In re Petition for Writ Habeas Corpus by Snyder

Annotate this Case
Justia Opinion Summary

The Supreme Court denied Clay Robert Snyder’s petition for habeas relief in which he requested release from his confinement and dismissal of his criminal charges with prejudice, holding that there were no federal speedy trial, due process, or equal protection violations warranting habeas relief.

In 2012, Snyder was charged with rape and other offenses. The district court granted defense counsel’s motion to determine Snyder’s competency to stand trial and subsequently found Snyder not competent to stand trial because of his intellectual disability. Afterwards, Snyder went through competency detainment and involuntary commitment at least twice. In 2016, the district court found that Snyder was still not competent to stand trial and ordered the State to initiate civil commitment proceedings against him. Snyder then brought this habeas proceeding. The Supreme Court denied Snyder’s petition for habeas relief, holding (1) Snyder was not denied a speedy trial; (2) Snyder was not denied due process; and (3) Snyder’s equal protection claim was abandoned.

Download PDF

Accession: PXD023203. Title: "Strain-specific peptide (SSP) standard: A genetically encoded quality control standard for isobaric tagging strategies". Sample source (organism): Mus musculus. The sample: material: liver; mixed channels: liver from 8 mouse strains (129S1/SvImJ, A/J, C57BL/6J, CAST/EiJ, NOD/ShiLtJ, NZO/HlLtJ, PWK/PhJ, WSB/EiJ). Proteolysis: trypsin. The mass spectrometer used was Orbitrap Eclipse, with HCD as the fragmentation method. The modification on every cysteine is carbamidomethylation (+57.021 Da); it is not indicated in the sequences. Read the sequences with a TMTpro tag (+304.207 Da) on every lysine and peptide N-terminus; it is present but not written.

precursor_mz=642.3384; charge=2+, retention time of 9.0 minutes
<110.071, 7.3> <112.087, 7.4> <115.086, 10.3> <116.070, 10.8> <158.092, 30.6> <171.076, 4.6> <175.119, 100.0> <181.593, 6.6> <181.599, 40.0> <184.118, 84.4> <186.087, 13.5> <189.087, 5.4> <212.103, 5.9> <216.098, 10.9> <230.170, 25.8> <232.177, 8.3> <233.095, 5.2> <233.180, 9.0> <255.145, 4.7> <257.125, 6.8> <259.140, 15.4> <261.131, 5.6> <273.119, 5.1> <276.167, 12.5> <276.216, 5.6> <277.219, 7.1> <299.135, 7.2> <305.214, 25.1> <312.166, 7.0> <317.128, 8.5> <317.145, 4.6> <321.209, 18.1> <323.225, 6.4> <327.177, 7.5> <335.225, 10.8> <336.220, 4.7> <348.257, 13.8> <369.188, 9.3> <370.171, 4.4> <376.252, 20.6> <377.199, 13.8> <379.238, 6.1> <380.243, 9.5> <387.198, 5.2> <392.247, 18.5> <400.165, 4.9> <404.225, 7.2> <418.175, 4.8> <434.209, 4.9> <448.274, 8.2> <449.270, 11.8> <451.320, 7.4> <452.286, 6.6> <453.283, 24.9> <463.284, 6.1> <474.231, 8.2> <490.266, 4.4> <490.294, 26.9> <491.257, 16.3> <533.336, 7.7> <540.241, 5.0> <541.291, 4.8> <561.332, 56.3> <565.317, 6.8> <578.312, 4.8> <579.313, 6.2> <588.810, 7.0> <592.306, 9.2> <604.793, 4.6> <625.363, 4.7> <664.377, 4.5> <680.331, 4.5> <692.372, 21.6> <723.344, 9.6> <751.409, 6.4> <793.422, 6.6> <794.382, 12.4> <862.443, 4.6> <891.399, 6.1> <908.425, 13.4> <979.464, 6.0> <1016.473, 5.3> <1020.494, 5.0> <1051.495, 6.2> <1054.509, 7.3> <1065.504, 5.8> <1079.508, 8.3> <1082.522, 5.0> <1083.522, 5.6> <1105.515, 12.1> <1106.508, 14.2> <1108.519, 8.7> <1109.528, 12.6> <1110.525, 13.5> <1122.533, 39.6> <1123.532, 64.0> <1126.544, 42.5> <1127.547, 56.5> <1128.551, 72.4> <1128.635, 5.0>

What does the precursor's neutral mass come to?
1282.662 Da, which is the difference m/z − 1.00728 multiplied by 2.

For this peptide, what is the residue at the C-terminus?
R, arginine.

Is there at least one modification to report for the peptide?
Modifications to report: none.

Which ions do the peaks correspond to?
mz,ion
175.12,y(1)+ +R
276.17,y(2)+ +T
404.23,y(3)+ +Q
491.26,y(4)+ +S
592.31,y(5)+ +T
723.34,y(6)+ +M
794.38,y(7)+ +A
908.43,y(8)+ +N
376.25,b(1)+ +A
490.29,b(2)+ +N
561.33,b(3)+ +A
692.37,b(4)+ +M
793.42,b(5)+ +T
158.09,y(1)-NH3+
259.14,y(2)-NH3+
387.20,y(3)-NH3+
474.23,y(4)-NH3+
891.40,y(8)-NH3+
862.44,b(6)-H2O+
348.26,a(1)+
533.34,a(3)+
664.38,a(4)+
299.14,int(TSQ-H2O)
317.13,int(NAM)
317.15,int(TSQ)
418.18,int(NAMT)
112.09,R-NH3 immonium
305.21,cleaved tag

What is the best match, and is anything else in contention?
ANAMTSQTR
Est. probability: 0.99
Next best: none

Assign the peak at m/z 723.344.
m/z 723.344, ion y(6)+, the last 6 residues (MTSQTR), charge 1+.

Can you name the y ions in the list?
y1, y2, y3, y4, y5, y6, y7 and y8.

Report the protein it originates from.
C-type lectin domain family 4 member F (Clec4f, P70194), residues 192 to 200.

IN THE SUPREME COURT OF THE STATE OF KANSAS No. 117,167 In the Matter of the Petition for a Writ of Habeas Corpus by CLAY SNYDER. SYLLABUS BY THE COURT 1. The Fourteenth Amendment prohibits the criminal prosecution of a defendant who is not competent to stand trial. 2. Delays attributable to a defendant's incompetency to stand trial do not infringe upon his or her Sixth Amendment speedy trial rights. 3. On the facts of this case, the petitioner was not denied due process under Jackson v. Indiana, 406 U.S. 715, 92 S. Ct. 1845, 32 L. Ed. 2d 435 (1972). Original proceeding in habeas corpus. Opinion filed July 27, 2018. Writ denied. Mark J. Dinkel, public defender, argued the cause, and Ashley J. Long, assistant public defender, was with him on the briefs for petitioner. Kristafer R. Ailslieger, deputy solicitor general, argued the cause, and Derek Schmidt, attorney general, was with him on the brief for respondent. 1 The opinion of the court was delivered by STEGALL, J.: In May 2013, the Saline County District Court first found Clay Robert Snyder not competent to stand trial because of his intellectual disability. Since then, Snyder has cycled through competency detainment and involuntary commitment at least twice. Most recently in November 2016, the district court found Snyder was still not competent to stand trial and ordered the State to initiate civil commitment proceedings against him. Shortly thereafter, Snyder petitioned for habeas relief, asking us to release him from confinement and dismiss his criminal charges with prejudice to remedy federal speedy trial, due process, and equal protection violations. We find no violations on the present showing and deny Snyder's petition for habeas relief. FACTUAL AND PROCEDURAL BACKGROUND On December 27, 2012, Snyder was charged with rape, aggravated criminal sodomy, and aggravated indecent liberties with a child in Saline County. A few days before the preliminary hearing was scheduled to occur, defense counsel filed a motion to determine Snyder's competency to stand trial. The district court granted the motion and ordered Snyder to undergo multiple competency evaluations. Each evaluation yielded the same conclusion—that Snyder was incompetent to stand trial. The examining psychologists opined that Snyder suffers from a severe intellectual disability arising from microcephaly. They described Snyder as: "extremely impaired and in the lower end of the Mild Mental Retardation range"; "suffering from a Pervasive Developmental Disorder that is directly related to microcephaly"; and having 2 short-term memory that is "significantly below average." On May 23, 2013, the district court found Snyder not competent to stand trial and ordered him committed to Larned State Hospital (Larned) for evaluation and treatment for a period not to exceed 90 days. Because it is relevant to this factual summary, we pause now to address Snyder's motion under K.S.A. 60-409 for judicial notice of the nature of microcephaly. Snyder has recited medical facts about microcephaly and its attending disabilities. The State does not oppose the motion and does not contest the common definition of microcephaly as a medical condition in which a baby's head is smaller than normal, often present at birth and accompanied by lifelong intellectual disability. Further, the evidence in the record is clear that Snyder suffers from the condition of microcephaly and his intellectual disabilities all stem from this condition. None of the parties contest this evidence. As such, sufficient facts are before us in the record as to render Snyder's motion moot, and it is denied for that reason. In August 2013, a Larned psychologist reported to the district court that Snyder was competent to stand trial. The record is unclear about what transpired next, but it appears the proceedings were delayed for a few months to accommodate a competency evaluation by a different psychologist. This psychologist concluded Snyder was not competent to stand trial. On November 13, 2013, the court held an evidentiary hearing where the parties presented the psychologists' testimony and other medical evidence. On December 3, 2013, the court found Snyder was not yet competent to stand trial and ordered him committed to Larned for competency restoration for a period not to exceed six months. In March 2014, Larned again reported that Snyder was competent to stand trial. This report precipitated more competency evaluations, which culminated in another evidentiary hearing on April 18, 2014. At the hearing, Snyder presented two 3 psychologists who testified that he was not competent to stand trial and had a poor prognosis of becoming competent in the future. The State called no witnesses. A month later, the State conceded Snyder's incompetence and the district court found Snyder was not competent to stand trial. At this point, the record becomes blurry. It appears the district court ordered the Kansas Department for Aging and Disability Services (KDADS) to commence involuntary commitment proceedings against Snyder in the fall of 2014, but the order is missing from the record. At oral argument, the parties clarified that sometime in 2014 Snyder was civilly committed under the Kansas Care and Treatment Act for Mentally Ill Persons, K.S.A. 2017 Supp. 59-2945 et seq., in Pawnee County. But the record does not reveal—and the parties could not recall at oral argument—the precise duration of this commitment. As far as we can tell, Snyder remained confined at Larned, and the Saline County District Court held regular status hearings regarding his progress toward competency. During this time, a series of Larned reports indicated that Snyder's progress toward competency was minimal and slow. At the status hearings, Snyder consistently objected to continuances of the criminal case on the grounds that he suffered a speedy trial violation under Barker v. Wingo, 407 U.S. 514, 92 S. Ct. 2182, 33 L. Ed. 2d 101 (1972), and a due process violation under Jackson v. Indiana, 406 U.S. 715, 92 S. Ct. 1845, 32 L. Ed. 2d 435 (1972). The district court overruled each objection. In early June 2016, Snyder also moved to dismiss the charges with prejudice, again alleging constitutional violations under Barker and Jackson. The court subsequently denied the motion. In late June 2016, Larned sent a report to the court stating Snyder was competent to stand trial. This triggered four more competency evaluations, which all concluded that Snyder was not competent to stand trial. One psychologist reported that Snyder's 4 "condition can't be effectively eliminated or remedied with any medical or other treatment procedure," and "the competency restoration process has been completely ineffective." Another stated, "Congenital microcephaly and resultant intellectual disability suggests that any further treatment, education or habilitation would be futile. Given his current incompetence to stand trial despite three years of treatment and the assumption that the competency treatment program the defendant undertook met a standard of care . . . the defendant lacks the capacity to become competent in the foreseeable future." In the wake of these reports, the State again conceded that Snyder was not competent to stand trial. On November 23, 2016, the Saline County District Court found Snyder was not competent to stand trial with no substantial probability that he would attain competency in the foreseeable future. Consequently, as directed by Kansas statute, the court again ordered KDADS to commence involuntary commitment proceedings against Snyder. See K.S.A. 2017 Supp. 22-3303(1). On February 2, 2017, Snyder filed the instant action directly with this court, seeking release from confinement and dismissal of the charges with prejudice based on federal due process, equal protection, and speedy trial violations. See K.S.A. 2017 Supp. 60-1501. Later that month, in tardy compliance with the Saline County District Court's November 23, 2016 order, KDADS filed a petition for determination of mental illness in Pawnee County, again alleging Snyder was a mentally ill person subject to involuntary commitment for care and treatment at Larned. On March 21, 2017, the Pawnee County District Court held a bench trial, found Snyder was a mentally ill person subject to involuntary commitment for care and treatment, and ordered him to be civilly committed at Larned. Snyder's resulting civil commitment is the subject of a separate case, this day decided. See In re Care & Treatment of Snyder, ___ Kan. ___, ___ P.3d ___ (2018) (No. 117,512, this day decided). 5 Subsequently, this court entered an order staying Snyder's habeas case until Snyder was released from involuntary commitment and requiring the parties to submit periodic status updates. On December 18, 2017, Snyder moved this court to lift the stay and schedule oral argument, claiming he was to be discharged from civil commitment at Larned. A few days later, we ordered the parties to show cause why the case should not be scheduled for oral argument. The parties indicated that Snyder remained in custody at Larned and a dispute had arisen in Pawnee County District Court about the status of Snyder's civil commitment. On January 2, 2018, the district court held a hearing to resolve the matter and took it under advisement. On January 5, 2018, we entered an order lifting the stay and setting oral argument for January 26, 2018. After argument but while this case was pending, the Pawnee County District Court issued its ruling from the January 2, 2018, hearing. The court found that Snyder continues to qualify as a mentally ill person subject to involuntary commitment for care and treatment. We exercise original jurisdiction in this action. Kan. Const. art. 3, § 3 ("The supreme court shall have original jurisdiction in proceedings in . . . habeas corpus."). ANALYSIS 1. Snyder was not denied a speedy trial. Snyder argues his lengthy detainment for competency restoration has violated his federal speedy trial rights under Barker and asks this court to dismiss his criminal charges with prejudice. In Barker, the Supreme Court set forth a four-factor balancing test to determine whether a defendant's Sixth Amendment right to a speedy trial has been 6 violated: "Length of delay, the reason for the delay, the defendant's assertion of his right, and prejudice to the defendant." 407 U.S. at 530. Assuming three factors—length of delay, assertion of the right, and prejudice to the defendant—weigh in Snyder's favor, his speedy trial claim is still foreclosed by the sole reason for the delay—his incompetency to stand trial. On January 7, 2013, the Saline County District Court granted Snyder's motion to determine his competency to stand trial. At that time, Snyder's criminal case was suspended by statute. See K.S.A. 2017 Supp. 22-3302(1) ("If, upon the request of either party . . . the judge before whom the case is pending finds that there is reason to believe that the defendant is incompetent to stand trial the proceedings shall be suspended and a hearing conducted to determine the competency of the defendant."). It remains suspended to this day because no court has found Snyder competent to stand trial. See K.S.A. 2017 Supp. 22-3302(4) ("If the defendant is found to be competent, the proceedings which have been suspended shall be resumed."). The mandatory suspension of criminal proceedings during a period of incompetency is "[c]onsistent with due process protections imposed by the United States Supreme Court." State v. Ford, 302 Kan. 455, 457, 353 P.3d 1143 (2015). Indeed, "[i]t is well established that the Due Process Clause of the Fourteenth Amendment prohibits the criminal prosecution of a defendant who is not competent to stand trial." Medina v. California, 505 U.S. 437, 439, 112 S. Ct. 2572, 120 L. Ed. 2d 353 (1992). Though the Sixth Amendment guarantees an accused the right to a speedy a trial, the stubborn fact remains—Snyder cannot be constitutionally tried while incompetent. Shortly after Barker was published, we held: "Where the state makes a proper record on delays occasioned by a determination of the accused's competency to stand trial, the state is not charged with such delay in determining whether the accused was afforded a speedy trial" under Barker. State v. Fink, 217 Kan. 671, 679, 538 P.2d 1390 7 (1975); see State v. Smith, 215 Kan. 34, 40, 523 P.2d 691 (1974) (finding no speedy trial violation under Barker where delay was "due in large part to appellant's own request to have his competency determined"). Likewise, other jurisdictions follow the same rule. See United States v. Mills, 434 F.2d 266, 271 (8th Cir. 1970) ("The courts . . . hold that delays encountered in bringing a defendant to trial who claims to be incompetent or who is temporarily incompetent ordinarily do not infringe upon his Sixth Amendment right to a speedy trial."); Langworthy v. State, 46 Md. App. 116, 128, 416 A.2d 1287 (1980) ("The cases are legion in holding that once an accused has been determined to be incompetent, the deferral of his trial pending a return to competency does not offend any right to a speedy trial under the Sixth Amendment."); State v. Mendoza, 108 N.M. 446, 449, 774 P.2d 440 (1989) ("The law is clear that conviction of a legally incompetent accused violates due process. . . . Regardless of who initiates the proceeding a competency examination is clearly on behalf of the accused and in no way infringes on that person's speedy trial rights."); State v. Woodland, 945 P.2d 665, 670 (Utah 1997) ("That delays caused by questions of competency do not impinge on an accused's right to a speedy trial is well established."). The bottom line is, Snyder cannot be tried in a condition of incompetency without running afoul of due process. Snyder contested his competency a few weeks after arraignment. Since then, he has remained legally incompetent to stand trial. Under these circumstances, the long delay caused by Snyder's incompetency cannot be attributed to the State. Therefore, we hold Snyder's federal speedy trial rights have not been violated, and his criminal charges remain suspended. 8 2. Snyder was not denied due process. Next, Snyder claims his lengthy detainment—from his first motion contesting competency until now—violates due process under Jackson. He argues the State has effectively subjected him to indefinite commitment "simply on account of his incompetency to stand trial on the charges filed against him," as Jackson forbids. 406 U.S. at 720. However, we find no Jackson violation in this case on the specific facts as presented to us. In Jackson, the state of Indiana was indefinitely detaining a "mentally defective" defendant—whose chances of becoming competent were "minimal, if not nonexistent"— without convicting him of a crime or subjecting him to the civil commitment procedures applicable to other citizens. 406 U.S. at 717, 727. The Supreme Court determined that "Indiana's indefinite commitment of a criminal defendant solely on account of his incompetency to stand trial" violated the Fourteenth Amendment's due process guarantee. 406 U.S. at 731. As the Court explained, "It is clear that Jackson's commitment rests on proceedings that did not purport to bring into play, indeed did not even consider relevant, any of the articulated bases for exercise of Indiana's power of indefinite commitment. . . . At the least, due process requires that the nature and duration of commitment bear some reasonable relation to the purpose for which the individual is committed." 406 U.S. at 737-38. Furthermore, the Court erected due process boundaries to prevent the indefinite commitment of defendants on competency grounds alone: "[A] person charged by a State with a criminal offense who is committed solely on account of his incapacity to proceed to trial cannot be held more than the reasonable period of time necessary to determine whether there is a substantial probability that he 9 will attain that capacity in the foreseeable future. If it is determined that this is not the case, then the State must either institute the customary civil commitment proceeding that would be required to commit indefinitely any other citizen, or release the defendant. Furthermore, even if it is determined that the defendant probably soon will be able to stand trial, his continued commitment must be justified by progress toward that goal." 406 U.S. at 738. Thus, Jackson dictates that a defendant held solely on account of his or her incompetency to stand trial may remain in limbo only for "the reasonable period of time necessary to determine whether there is a substantial probability that he will attain [competency] in the foreseeable future" and "continued commitment must be justified by progress toward that goal." 406 U.S. at 738. However, the Jackson court declined to "prescribe arbitrary time limits," leaving the states to wrestle with the nebulous reasonable time standard. 406 U.S. at 738; see also State v. Rotherham, 122 N.M. 246, 264, 923 P.2d 1131 (1996) ("Significantly, the Supreme Court in Jackson did not articulate a hard and fast time limitation on commitment to attain competency, requiring only that commitment be for a 'reasonable period of time.'"). Alternatively, Jackson instructs that a state may continue to detain an incompetent defendant without offending due process if it affords the defendant the protections of a lawful "civil commitment proceeding." 406 U.S. at 738. In 1970, the Kansas Legislature first codified the competency statutes, K.S.A. 1970 Supp. 22-3301 et seq., which required a district court to suspend criminal proceedings when it had reason to believe a defendant was not competent to stand trial. L. 1970, ch. 129, § 22-3302. At that time, the competency statutes did not prohibit the State from indefinitely holding an incompetent defendant outside the bounds of civil commitment. But soon after Jackson, the Legislature revamped the competency statutes in an apparent effort to comply with that decision. See L. 1977, ch. 121, § 2. To this end, the Legislature imposed statutory deadlines that serve as benchmarks to determine whether a reasonable time to restore a defendant's competency under Jackson has 10 expired. See K.S.A. 22-3303 (Ensley 1981); State v. Ray, 429 Md. 566, 570, 57 A.3d 444 (2012) (statutory deadlines "provide yardsticks for determining the reasonable amount of time necessary to determine if a defendant is restorable" under Jackson). If, after the expiration of these deadlines, the defendant has no "substantial probability of attaining competency to stand trial in the foreseeable future," then the district court must order the commencement of involuntary commitment proceedings under the Care and Treatment Act. K.S.A. 2017 Supp. 22-3303. Importantly, Snyder does not argue the Kansas competency statutes are facially unconstitutional under Jackson. Instead, he argues the State has run afoul of Jackson by holding him indefinitely only on account of his incompetency to stand trial. But in Jackson, the defendant's due process rights were violated because the state of Indiana did not subject him to the same civil commitment procedures as other citizens. Here, Snyder has been lawfully civilly committed. See In re Care & Treatment of Snyder, ___ Kan. ___, Syl. ¶ 3. And he points us to no statutory violation that amounts to a due process violation. Our analysis is limited to the arguments presented and the spotty record before us. Because we see no Jackson violation—indeed, our statutory scheme complies with Jackson—we find no due process violation on the present showing. But we take this opportunity to voice our grave concern that the State has not given this case the careful attention it deserves. We remind the State that civil commitment is a "significant deprivation of liberty that requires due process protection." Addington v. Texas, 441 U.S. 418, 425, 99 S. Ct. 1804, 60 L. Ed. 2d 323 (1979); see In re Care and Treatment of Sykes, 303 Kan. 820, 824, 367 P.3d 1244 (2016). Yet, when the Saline County District Court ordered the State to initiate civil commitment proceedings against Snyder in November 2016, the State waited for three months to do so—until after Snyder filed a habeas action in this court. This lackadaisical response to a court order— while Snyder's liberty hung in the balance—is unacceptable. Because Snyder does not cite this delay as a basis for his constitutional claims, we are not prepared today to say it 11 violated due process. But given the serious liberty interests at stake, we expect the State to handle cases such as this one with the utmost expediency. In the words of the New Mexico Supreme Court: "[A]n incompetent defendant cannot be committed for more than a 'reasonable period of time' than necessary to determine whether he will be rendered competent to stand trial in the foreseeable future. Jackson, 406 U.S. at 733, 92 S. Ct. at 1855-56. Our Legislature adopted a system of hearings, complete with time limitations, to ensure that a defendant's commitment is no longer than a 'reasonable period of time.' Thus, it would be contrary to the statute's objective, and indeed the constitution, to allow these time limitations to be ignored. The inevitable result would be commitment for a period longer than what the Legislature has deemed reasonable. Hence, the State has the responsibility to ensure that a defendant's commitment is no longer than 'reasonable' and that all statutory procedures are timely effectuated." Rotherham, 122 N.M. at 264. We also emphasize that Snyder has now been ping-ponged between competency detainment and civil commitment at least twice, though the record strongly suggests that Snyder's chances of becoming competent are "minimal, if not nonexistent." Jackson, 406 U.S. at 727. The competency statutes were designed to protect against Jackson violations. But due process cannot tolerate our statutory scheme being used as a mere façade to conceal the very problem Jackson sought to correct. Though today's case has not yet reached that point, the State cannot deliver the due process guaranteed our citizens by indefinitely alternating the detainment of an individual between criminal competency restoration and civil commitment. 3. Snyder's equal protection claim is abandoned. Finally, Snyder argues that indefinite detainment on account of his incompetency to stand trial denies him equal protection by penalizing him for his intellectual disability. However, Snyder simply presses the point "without pertinent authority, or without 12 showing why it is sound despite a lack of supporting authority" which is "akin to failing to brief an issue." McCain Foods USA, Inc. v. Central Processors, Inc., 275 Kan. 1, 15, 61 P.3d 68 (2002). Snyder's failure to adequately brief his equal protection claim renders it abandoned. See State v. Angelo, 306 Kan. 232, 236, 392 P.3d 556 (2017); State v. Sprague, 303 Kan. 418, 425, 362 P.3d 828 (2015) (finding "sparse" briefing rendered issue abandoned). Snyder's petition for habeas relief is denied. 13